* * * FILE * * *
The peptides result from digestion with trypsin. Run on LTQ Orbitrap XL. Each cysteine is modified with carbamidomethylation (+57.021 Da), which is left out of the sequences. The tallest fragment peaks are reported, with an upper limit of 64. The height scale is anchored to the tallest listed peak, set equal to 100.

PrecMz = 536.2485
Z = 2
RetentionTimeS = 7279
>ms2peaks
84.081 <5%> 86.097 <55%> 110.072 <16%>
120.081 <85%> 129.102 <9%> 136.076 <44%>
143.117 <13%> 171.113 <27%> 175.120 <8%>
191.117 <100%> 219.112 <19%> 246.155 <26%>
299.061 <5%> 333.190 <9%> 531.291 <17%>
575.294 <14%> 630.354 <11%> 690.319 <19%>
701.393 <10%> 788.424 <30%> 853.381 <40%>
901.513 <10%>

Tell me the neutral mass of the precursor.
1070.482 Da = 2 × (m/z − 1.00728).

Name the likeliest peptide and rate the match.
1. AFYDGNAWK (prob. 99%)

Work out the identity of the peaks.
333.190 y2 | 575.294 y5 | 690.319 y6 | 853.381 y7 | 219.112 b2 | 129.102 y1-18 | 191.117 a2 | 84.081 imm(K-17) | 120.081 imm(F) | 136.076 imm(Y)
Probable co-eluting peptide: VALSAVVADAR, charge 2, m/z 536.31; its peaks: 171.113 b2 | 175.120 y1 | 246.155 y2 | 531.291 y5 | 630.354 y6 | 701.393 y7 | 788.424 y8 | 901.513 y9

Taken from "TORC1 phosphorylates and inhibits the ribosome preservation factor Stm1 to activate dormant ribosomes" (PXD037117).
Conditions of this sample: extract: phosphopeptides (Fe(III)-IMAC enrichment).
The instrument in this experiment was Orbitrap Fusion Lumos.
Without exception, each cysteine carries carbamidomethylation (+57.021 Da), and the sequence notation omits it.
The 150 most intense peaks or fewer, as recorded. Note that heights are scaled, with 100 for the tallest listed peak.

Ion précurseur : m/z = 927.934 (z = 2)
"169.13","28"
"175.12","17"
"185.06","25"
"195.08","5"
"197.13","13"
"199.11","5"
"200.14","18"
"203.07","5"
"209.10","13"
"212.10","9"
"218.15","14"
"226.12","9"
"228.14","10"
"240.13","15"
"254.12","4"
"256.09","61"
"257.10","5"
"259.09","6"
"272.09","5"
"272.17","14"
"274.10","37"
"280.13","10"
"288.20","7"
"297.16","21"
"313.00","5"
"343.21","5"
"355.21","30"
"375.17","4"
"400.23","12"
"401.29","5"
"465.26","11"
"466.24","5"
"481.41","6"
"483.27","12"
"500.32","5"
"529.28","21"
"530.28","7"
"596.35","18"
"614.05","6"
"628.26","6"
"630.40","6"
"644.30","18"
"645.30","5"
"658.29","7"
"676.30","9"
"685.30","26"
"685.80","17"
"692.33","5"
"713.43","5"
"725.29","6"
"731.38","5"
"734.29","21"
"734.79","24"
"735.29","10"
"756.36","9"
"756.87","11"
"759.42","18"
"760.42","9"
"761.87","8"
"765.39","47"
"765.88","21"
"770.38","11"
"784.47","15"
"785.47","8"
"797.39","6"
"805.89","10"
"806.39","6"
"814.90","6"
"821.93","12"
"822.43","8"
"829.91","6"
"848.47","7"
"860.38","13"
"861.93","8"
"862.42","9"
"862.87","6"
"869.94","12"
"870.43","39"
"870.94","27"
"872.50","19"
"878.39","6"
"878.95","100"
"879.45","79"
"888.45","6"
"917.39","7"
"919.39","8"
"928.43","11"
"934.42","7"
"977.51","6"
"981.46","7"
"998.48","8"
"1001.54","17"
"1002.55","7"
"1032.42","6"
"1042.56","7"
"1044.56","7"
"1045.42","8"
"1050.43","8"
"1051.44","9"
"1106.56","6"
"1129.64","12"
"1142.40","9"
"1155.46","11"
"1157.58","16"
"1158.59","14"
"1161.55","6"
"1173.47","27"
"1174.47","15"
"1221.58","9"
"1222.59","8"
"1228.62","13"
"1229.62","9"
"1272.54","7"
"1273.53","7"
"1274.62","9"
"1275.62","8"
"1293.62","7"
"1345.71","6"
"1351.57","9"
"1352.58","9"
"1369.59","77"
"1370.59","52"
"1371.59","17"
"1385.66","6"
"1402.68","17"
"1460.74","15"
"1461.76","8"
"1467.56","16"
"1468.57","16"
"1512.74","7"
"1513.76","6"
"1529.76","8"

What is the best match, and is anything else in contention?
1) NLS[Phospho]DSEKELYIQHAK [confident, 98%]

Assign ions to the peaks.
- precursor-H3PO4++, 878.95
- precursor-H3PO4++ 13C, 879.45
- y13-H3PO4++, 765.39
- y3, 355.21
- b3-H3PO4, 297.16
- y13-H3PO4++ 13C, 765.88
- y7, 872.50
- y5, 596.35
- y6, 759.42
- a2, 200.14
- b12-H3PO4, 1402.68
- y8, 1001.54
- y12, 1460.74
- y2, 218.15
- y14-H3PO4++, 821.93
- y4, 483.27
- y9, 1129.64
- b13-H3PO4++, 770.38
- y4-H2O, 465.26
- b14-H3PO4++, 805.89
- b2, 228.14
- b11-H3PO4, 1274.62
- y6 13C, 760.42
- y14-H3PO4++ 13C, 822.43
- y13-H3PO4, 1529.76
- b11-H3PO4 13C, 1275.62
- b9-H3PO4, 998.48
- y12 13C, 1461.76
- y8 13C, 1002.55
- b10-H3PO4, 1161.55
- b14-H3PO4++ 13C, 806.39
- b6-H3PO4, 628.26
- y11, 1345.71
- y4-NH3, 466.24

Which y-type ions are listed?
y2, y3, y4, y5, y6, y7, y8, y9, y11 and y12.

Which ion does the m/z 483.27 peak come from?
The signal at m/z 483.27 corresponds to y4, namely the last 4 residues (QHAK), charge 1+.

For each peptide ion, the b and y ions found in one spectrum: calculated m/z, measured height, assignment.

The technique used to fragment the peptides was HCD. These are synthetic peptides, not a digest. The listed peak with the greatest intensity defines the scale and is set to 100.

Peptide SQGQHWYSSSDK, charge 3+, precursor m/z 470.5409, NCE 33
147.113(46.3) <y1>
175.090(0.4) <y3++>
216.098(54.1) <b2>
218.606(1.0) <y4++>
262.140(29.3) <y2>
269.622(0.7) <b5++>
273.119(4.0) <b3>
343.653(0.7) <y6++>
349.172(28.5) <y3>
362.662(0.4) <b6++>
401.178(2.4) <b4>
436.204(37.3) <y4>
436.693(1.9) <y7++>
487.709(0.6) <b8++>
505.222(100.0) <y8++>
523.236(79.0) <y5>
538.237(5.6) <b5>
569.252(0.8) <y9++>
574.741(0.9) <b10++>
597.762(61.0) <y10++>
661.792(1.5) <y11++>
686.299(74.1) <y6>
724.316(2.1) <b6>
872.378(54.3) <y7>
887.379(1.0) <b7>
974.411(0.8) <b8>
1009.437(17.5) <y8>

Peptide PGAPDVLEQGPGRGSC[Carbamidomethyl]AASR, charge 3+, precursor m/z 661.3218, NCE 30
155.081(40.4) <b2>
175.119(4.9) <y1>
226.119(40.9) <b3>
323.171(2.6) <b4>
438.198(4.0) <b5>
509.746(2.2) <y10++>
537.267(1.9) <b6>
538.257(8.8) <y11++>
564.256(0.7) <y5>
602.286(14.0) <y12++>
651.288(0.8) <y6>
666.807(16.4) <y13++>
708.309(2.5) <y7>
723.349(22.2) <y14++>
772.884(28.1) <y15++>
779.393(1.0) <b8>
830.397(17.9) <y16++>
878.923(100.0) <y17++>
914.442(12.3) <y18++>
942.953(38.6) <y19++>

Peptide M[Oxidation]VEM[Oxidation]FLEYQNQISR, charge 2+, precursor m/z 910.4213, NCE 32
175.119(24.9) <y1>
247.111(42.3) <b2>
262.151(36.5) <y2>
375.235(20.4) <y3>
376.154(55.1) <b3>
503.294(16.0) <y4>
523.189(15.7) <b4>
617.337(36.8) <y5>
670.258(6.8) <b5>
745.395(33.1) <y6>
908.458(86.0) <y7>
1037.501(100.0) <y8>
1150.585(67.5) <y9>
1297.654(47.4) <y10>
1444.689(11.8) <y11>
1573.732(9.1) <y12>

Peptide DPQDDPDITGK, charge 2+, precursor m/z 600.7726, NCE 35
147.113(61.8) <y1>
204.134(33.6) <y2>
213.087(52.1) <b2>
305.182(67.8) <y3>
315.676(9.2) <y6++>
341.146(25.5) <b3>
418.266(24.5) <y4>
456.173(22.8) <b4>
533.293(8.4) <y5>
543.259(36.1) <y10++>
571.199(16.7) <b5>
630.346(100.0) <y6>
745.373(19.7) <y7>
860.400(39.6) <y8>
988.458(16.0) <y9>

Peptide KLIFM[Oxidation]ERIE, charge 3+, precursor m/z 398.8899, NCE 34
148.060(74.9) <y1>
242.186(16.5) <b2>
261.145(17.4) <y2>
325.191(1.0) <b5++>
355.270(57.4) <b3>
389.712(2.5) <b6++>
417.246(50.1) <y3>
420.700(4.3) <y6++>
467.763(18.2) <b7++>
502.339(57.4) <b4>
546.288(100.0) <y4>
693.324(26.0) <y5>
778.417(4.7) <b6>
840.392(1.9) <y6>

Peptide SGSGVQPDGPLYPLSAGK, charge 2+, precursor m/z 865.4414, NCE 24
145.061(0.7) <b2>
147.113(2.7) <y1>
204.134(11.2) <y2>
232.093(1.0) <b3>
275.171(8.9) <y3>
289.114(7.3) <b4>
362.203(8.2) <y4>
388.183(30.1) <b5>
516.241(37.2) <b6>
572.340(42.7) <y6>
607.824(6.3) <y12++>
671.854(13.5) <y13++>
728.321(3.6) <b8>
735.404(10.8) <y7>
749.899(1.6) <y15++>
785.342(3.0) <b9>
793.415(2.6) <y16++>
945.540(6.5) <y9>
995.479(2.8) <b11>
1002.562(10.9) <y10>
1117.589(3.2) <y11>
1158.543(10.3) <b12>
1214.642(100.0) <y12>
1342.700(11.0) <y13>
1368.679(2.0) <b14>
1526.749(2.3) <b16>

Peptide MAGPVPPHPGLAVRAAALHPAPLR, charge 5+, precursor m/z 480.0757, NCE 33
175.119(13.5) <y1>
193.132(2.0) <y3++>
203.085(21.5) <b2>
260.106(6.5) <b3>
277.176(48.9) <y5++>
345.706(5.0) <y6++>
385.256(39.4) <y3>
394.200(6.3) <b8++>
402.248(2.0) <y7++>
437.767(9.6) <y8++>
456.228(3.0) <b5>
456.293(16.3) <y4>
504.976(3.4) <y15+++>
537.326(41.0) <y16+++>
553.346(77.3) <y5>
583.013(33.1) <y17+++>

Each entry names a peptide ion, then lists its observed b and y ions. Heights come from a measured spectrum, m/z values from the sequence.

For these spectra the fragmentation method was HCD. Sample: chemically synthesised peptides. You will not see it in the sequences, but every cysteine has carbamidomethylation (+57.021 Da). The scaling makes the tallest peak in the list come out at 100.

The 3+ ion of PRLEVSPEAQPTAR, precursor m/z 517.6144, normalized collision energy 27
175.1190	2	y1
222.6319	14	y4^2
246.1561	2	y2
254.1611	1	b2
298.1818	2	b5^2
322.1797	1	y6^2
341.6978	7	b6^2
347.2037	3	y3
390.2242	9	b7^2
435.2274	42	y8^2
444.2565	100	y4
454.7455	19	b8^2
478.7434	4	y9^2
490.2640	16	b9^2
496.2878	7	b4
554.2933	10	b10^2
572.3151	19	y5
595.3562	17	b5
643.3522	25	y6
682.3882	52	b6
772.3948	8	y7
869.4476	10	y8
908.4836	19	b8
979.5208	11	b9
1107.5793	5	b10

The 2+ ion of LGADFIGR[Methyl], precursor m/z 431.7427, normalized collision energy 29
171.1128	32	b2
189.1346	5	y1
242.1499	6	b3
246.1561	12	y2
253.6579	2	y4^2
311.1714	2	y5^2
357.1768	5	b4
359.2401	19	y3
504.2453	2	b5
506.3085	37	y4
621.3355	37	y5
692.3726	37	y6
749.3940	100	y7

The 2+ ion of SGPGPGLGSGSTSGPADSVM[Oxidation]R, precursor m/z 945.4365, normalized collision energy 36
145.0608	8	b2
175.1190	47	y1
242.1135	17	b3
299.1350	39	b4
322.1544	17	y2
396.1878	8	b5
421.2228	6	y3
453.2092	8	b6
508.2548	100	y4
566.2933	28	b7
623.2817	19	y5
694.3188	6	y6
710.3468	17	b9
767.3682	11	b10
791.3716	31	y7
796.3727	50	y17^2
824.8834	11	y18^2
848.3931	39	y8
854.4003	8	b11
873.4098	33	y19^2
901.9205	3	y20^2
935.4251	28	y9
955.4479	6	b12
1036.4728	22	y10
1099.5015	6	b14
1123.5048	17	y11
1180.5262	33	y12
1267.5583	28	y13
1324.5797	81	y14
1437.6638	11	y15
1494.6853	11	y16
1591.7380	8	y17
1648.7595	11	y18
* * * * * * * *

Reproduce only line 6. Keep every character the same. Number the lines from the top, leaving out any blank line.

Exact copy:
84.081 <5%> 86.097 <55%> 110.072 <16%>